Hers was a violent death, as indicated by two black eyes, a badly bruised arm, and a finger that had to be amputated. But more than a violent death, Natasha McKenna’s death is just another typical day in the empire of cell extractions. Last year, San Diego faced street demonstrations and court proceedings for the routine violence meted out to juveniles during cell extractions. Earlier this month, a judge re-opened the case of Charles Jason Toll, who was killed in a cell extraction last year in Riverbend Maximum Security, in Tennessee. Last week, a judge dropped all charges against prisoner Louis Flack in the Knox County Jail, in Tennessee, in large part because of the beating he’d received during a so-called cell extraction.

Natasha McKenna joins Aura Rosser, Kyera Singleton, Shae Ward, Shirley Beckley, Tanisha Anderson, Yvette Smith, Aiyana Stanley-Jones, Rekia Boyd, and a slew of other Black women killed by the State’s peacekeepers. Black women whose lives and violent deaths are covered in public and even more national silence.

These are the layers of silence: “Officials in Fairfax … have stonewalled and balked in Ms. McKenna’s case… The six sheriff’s deputies at the jail have been neither identified nor removed from regular duty… Sheriff Stacey A. Kincaid, who runs the county jail, has issued no new directives to her deputies regarding use of force, deployment of Tasers or procedures for cell extractions. She says a policy review is under way; there is no evidence of it… In Fairfax, where the state medical examiner has still not issued a cause of death for Ms. McKenna, the police investigation is frozen.”

It is time. It is way past time for the Justice Department to step in. It is time to break the silence surrounding the violence of cell extractions. How many more must die before we realize our part in the deaths? How many more must suffer excruciating pain before we realize our role in the commission of torture? How many more Black women must endure the assault on their bodies and persons by the State before we realize that we are that State?

What happened to Natasha McKenna? Absolutely nothing out of the ordinary. Just another day in the killing fields.

 

(Photo Credit: Legal Momentum)

Virginia `pays’ for decades of forced sterilization of women

 

On Thursday, February 26, the Virginia legislature agreed to pay $25,000 in compensation to those who had suffered forced sterilization during the Commonwealth’s decades long adventure in eugenics. From 1924 to 1979, over 8000 people were involuntarily sterilized under the Virginia Eugenical Sterilization Act. It’s believed that 65,000 people nationwide were forcibly sterilized, and so, at over 12% of the total, Virginia holds pride of place. But there’s more. Virginia was the model for many states across the United States and for the German Nazi eugenics program. The line from Richmond to the Third Reich is direct.

More than a fifth of those sterilized in Virginia were African American, and more than two-thirds were women. Virginia’s longstanding war on Black women took many shapes, and the argument was always security and the well being of something called society. In 1927, the U.S. Supreme Court upheld Virginia’s sterilization program. In the words of Justice Oliver Wendell Holmes, “Three generations of imbeciles are enough.” By enough, he meant too much.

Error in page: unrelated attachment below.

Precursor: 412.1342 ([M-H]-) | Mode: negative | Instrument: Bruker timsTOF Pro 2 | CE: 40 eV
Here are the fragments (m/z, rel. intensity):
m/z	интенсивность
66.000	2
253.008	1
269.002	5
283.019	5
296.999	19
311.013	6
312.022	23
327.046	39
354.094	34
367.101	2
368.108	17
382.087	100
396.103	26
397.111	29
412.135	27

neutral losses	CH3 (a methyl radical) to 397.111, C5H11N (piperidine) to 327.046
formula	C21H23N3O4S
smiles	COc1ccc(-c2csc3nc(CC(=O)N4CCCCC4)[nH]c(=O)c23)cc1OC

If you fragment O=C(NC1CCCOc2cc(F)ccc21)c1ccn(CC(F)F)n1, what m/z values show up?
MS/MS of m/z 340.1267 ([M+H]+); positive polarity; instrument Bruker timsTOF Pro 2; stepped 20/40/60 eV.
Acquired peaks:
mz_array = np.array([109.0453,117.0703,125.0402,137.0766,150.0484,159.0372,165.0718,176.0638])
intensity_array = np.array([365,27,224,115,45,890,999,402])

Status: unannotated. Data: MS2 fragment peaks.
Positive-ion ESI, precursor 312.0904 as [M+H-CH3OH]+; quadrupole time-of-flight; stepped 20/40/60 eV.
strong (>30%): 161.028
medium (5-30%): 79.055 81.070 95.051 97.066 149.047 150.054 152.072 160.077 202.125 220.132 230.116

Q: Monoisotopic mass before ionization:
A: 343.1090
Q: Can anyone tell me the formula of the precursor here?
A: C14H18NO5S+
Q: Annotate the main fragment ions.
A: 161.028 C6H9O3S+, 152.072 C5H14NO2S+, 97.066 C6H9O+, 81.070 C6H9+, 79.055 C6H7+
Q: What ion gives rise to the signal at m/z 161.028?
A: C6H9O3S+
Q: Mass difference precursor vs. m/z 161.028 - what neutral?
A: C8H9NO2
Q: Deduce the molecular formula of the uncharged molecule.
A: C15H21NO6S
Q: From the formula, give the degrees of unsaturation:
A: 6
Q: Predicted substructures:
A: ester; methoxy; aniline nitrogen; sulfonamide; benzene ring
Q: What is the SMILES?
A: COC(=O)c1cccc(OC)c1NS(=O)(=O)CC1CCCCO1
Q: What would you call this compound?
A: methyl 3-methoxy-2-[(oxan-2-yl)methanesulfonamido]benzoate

Virginia’s sterilization program sat comfortably at the intersection of gender, race, class, disability, and confinement. The overwhelming majority of those sterilized were “patients” of state institutions. They weren’t patients; they were prisoners.

In 1985, Virginia finally agreed to inform survivors of their sterilization and to provide them with counseling services. In 2002, then Governor Mark Warner formally apologized for Virginia’s shameful part in eugenics. In 2014, Delegate Patrick Hope, from Arlington County, began pushing for compensation, and that’s what was established yesterday. Yesterday, Del. Hope explained, “I think it’s a recognition when we do something wrong we need to fix it as a government. Now we can close this final chapter and healing can begin.”

Does healing begin this way? The compensation is a step in the right direction. At the same time, the survivors number only eleven. More to the point, what of the system of law, medicine, education, and State that supported the forced sterilization of over 5000 women, all in the name of preserving the health and well being of something called society? That healing has not begun, not while so many of their sisters, nieces, grand nieces, and the list goes on, languish in prisons and jails across the Commonwealth, and across the nation, today. The kind of healing of which Delegate Hope speaks and for which he yearns cannot be purchased. It is not for sale. It must emerge from sustained recognition of responsibility combined with recognition of the subjects of this history. Women. Black women. Black women living with disabilities. Poor Black women living with disabilities. That healing has yet to begin.